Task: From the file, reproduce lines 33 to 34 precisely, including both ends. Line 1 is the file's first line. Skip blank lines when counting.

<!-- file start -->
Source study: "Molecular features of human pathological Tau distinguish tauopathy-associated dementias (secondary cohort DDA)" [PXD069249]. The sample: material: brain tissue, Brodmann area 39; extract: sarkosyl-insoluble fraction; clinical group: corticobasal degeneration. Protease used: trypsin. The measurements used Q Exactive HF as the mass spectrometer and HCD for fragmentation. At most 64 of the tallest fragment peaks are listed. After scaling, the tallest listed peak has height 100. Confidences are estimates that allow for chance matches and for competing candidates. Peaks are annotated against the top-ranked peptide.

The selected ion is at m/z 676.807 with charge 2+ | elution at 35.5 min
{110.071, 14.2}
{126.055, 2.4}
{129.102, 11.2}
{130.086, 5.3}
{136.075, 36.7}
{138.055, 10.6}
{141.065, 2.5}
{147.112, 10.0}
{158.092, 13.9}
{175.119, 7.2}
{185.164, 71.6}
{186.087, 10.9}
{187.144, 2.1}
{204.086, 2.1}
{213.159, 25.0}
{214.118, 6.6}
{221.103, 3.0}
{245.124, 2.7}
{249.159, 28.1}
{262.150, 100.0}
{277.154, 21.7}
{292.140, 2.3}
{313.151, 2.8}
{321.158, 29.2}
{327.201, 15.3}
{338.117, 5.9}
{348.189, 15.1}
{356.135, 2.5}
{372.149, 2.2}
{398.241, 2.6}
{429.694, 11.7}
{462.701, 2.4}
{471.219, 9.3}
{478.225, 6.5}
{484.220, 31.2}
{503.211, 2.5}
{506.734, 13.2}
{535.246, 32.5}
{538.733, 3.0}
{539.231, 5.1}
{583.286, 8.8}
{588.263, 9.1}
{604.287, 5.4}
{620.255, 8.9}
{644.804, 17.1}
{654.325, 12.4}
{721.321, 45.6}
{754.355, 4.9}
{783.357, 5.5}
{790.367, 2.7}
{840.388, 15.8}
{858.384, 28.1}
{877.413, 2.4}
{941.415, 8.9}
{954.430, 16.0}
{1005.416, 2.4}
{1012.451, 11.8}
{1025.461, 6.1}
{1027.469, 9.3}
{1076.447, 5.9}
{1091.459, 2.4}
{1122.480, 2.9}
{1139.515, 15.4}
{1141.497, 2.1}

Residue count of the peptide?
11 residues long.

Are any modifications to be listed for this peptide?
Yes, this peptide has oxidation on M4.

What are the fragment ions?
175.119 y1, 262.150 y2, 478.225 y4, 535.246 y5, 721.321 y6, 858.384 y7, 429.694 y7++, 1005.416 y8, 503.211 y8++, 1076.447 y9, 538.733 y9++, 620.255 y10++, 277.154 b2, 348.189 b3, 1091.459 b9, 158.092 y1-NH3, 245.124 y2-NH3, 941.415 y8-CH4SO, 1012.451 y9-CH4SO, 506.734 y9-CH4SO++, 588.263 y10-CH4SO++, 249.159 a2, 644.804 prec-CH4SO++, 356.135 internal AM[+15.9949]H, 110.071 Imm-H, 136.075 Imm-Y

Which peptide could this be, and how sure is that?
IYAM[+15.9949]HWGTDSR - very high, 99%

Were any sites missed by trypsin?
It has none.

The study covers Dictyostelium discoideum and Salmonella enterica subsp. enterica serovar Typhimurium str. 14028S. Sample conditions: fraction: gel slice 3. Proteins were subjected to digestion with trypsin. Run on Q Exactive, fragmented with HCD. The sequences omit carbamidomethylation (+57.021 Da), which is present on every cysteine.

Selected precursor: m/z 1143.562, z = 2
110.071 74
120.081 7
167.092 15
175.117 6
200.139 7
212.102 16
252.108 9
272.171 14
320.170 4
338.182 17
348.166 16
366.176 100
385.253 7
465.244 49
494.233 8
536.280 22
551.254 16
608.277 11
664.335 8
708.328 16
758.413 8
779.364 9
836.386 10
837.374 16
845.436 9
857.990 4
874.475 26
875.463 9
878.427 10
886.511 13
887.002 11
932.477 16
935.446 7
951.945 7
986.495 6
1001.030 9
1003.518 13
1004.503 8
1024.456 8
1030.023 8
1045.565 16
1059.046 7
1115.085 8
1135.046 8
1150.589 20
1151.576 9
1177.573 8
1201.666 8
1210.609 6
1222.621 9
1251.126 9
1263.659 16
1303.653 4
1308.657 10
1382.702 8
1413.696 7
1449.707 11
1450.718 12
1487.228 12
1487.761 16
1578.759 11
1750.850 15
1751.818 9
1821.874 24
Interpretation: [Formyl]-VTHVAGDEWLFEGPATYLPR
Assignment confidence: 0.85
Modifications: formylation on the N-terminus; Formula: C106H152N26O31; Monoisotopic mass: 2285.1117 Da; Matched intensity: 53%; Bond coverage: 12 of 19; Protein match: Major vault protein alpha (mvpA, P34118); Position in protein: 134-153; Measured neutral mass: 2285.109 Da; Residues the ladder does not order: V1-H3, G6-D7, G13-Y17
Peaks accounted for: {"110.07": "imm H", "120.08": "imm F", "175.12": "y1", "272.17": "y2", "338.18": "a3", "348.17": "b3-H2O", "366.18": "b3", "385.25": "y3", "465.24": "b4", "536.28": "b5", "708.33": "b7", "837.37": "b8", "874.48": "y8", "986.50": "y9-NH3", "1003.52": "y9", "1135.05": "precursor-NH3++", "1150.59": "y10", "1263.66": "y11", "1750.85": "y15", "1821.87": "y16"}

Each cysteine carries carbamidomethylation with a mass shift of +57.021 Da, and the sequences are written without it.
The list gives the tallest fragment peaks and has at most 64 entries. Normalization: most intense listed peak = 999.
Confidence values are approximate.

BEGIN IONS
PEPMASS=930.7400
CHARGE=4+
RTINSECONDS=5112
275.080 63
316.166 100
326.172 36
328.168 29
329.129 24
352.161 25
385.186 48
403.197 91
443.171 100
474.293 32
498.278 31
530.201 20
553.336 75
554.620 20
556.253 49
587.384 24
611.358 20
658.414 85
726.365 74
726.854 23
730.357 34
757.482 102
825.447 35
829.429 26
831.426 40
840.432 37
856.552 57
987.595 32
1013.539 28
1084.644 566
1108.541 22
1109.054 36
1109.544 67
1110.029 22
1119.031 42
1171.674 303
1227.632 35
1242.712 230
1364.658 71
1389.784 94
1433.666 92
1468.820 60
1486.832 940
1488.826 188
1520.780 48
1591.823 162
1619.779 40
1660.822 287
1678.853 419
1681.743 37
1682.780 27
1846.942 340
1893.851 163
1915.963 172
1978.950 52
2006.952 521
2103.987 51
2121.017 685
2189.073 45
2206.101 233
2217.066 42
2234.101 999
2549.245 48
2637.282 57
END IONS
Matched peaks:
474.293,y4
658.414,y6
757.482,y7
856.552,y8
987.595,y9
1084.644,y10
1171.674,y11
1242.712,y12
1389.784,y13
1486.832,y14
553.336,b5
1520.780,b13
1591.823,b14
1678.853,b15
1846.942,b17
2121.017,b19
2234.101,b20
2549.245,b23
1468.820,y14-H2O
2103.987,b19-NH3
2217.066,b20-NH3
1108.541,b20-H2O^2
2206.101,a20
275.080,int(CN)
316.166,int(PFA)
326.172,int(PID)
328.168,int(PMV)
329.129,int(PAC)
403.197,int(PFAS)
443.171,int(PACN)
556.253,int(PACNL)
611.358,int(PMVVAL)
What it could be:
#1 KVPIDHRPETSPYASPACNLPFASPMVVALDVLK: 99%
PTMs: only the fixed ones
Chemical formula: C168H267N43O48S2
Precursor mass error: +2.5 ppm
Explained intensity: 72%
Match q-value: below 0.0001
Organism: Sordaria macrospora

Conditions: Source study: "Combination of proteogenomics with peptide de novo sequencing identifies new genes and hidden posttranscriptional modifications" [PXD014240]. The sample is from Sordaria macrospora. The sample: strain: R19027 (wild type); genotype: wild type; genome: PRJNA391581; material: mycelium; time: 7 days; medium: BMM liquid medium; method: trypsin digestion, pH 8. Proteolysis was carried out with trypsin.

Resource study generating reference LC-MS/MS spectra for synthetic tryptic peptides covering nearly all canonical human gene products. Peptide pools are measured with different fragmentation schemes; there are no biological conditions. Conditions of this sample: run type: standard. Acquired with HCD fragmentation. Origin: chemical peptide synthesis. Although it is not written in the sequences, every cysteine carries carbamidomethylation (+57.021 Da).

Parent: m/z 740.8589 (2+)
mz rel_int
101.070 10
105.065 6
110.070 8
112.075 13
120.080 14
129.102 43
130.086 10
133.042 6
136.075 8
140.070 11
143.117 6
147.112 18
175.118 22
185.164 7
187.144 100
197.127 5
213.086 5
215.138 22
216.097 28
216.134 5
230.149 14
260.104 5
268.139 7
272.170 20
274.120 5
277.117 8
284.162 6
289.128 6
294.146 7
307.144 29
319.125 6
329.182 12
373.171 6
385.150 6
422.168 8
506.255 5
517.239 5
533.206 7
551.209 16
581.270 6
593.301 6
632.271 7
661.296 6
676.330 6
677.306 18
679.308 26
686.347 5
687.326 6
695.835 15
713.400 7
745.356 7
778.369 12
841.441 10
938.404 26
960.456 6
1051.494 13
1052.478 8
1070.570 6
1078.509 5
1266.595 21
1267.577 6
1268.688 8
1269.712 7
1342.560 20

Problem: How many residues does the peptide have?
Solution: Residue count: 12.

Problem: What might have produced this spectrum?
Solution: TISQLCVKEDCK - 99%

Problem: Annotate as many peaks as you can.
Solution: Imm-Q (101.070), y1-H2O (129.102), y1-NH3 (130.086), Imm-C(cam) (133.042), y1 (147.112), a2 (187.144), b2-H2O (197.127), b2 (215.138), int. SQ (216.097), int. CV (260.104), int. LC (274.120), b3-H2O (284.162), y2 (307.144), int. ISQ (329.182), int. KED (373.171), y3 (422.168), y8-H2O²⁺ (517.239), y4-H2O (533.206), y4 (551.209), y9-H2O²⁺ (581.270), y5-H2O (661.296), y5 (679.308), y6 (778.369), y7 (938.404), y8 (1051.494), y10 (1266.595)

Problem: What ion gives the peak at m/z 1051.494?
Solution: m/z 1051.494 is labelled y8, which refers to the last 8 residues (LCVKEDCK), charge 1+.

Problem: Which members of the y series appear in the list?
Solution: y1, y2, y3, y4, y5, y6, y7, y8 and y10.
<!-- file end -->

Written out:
{429.694, 11.7}
{462.701, 2.4}